Finland’s Clas Thunberg was one of the first internationally dominant speed skaters. His record of five Olympic gold medals in speed skating for men was equaled by Eric Heiden in 1980, who did it in one Olympics, but it has never been bettered. In 1924 he won the 1,500, 5,000 and the combined event, placed second in the 10K and third in the 500. Four years later, he won the 500 and defended his 1,500 crown. Further Olympic honors seemed certain at the 1932 Games but, like several leading European skaters, he refused to compete at Lake Placid as a protest against the mass-start style of racing. An unusual character, he was fiercely proud of his competitive record and was always slightly upset at not being accorded the same honors in Finland as his countryman, the legendary runner Paavo Nurmi. Thunberg made his World All-around Championship début in 1922 at the age of 28 and his final appearance was in 1935, aged 42. During this period he missed three Championships (1926, 1930, 1935) but still won 14 distance titles and was the overall champion five times (1923, 1925, 1928-29, 1931), winning silver in 1927 and bronze in 1922. He also won four titles (1922, 1928, 1931-32) and four silvers (1923-24, 1927, 1929) in all-around and 16 distance titles at the European All-around Championships. He set four officially ratified world records (and six not ratified), all of them in Davos: at 500 metres in 1929 and 1931, the 1000 metres in 1930 and the 3000 metres in 1932 when he was 38 years 278 days old and he remains the oldest man to set a world speed skating record. His 1,000 world record lasted exactly 25 years and one day, until it was bettered by the famous sprinter Yevgeny Grishin in 1955. He also won five Finnish all-around titles (1920, 1922, 1924, 1927-28). He later became a member of the Finnish Parliament (Eduskunta).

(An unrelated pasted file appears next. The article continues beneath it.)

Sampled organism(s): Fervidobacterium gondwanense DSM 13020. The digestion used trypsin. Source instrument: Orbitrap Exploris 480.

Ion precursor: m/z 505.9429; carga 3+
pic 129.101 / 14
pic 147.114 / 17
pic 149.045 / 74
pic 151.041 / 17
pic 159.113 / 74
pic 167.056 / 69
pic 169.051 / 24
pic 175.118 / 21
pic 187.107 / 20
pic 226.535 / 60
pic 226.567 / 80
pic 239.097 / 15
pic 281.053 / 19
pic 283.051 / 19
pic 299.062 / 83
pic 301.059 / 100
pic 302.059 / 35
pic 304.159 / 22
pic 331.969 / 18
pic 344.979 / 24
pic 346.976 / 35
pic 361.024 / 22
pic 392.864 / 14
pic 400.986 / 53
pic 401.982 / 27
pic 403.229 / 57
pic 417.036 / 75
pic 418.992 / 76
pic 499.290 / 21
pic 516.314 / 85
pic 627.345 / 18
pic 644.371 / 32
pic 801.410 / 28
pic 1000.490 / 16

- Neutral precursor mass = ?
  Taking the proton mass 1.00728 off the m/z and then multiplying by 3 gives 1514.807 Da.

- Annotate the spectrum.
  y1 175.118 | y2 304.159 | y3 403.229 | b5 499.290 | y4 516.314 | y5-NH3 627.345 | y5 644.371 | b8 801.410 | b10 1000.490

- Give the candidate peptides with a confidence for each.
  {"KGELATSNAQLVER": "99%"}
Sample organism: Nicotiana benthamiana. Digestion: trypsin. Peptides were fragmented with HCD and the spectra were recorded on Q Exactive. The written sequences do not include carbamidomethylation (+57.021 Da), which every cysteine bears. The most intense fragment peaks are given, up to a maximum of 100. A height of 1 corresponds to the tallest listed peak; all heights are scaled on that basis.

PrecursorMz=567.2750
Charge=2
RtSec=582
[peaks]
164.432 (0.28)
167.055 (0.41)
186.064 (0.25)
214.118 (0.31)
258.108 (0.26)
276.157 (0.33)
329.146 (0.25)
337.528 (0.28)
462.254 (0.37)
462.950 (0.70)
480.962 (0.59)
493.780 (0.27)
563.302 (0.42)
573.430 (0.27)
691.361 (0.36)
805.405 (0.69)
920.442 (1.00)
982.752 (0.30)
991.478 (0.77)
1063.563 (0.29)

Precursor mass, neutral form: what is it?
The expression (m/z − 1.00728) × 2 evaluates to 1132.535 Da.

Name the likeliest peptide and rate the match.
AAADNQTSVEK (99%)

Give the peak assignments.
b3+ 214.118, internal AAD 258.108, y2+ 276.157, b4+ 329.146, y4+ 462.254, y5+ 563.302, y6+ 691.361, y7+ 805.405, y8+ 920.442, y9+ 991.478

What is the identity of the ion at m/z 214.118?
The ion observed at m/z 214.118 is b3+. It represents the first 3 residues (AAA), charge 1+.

Personal Bests: 500 – 42.6 (1931); 1500 – 2:18.1 (1930); 5000 – 8:32.6 (1928); 10000 – 17:34.8 (1928).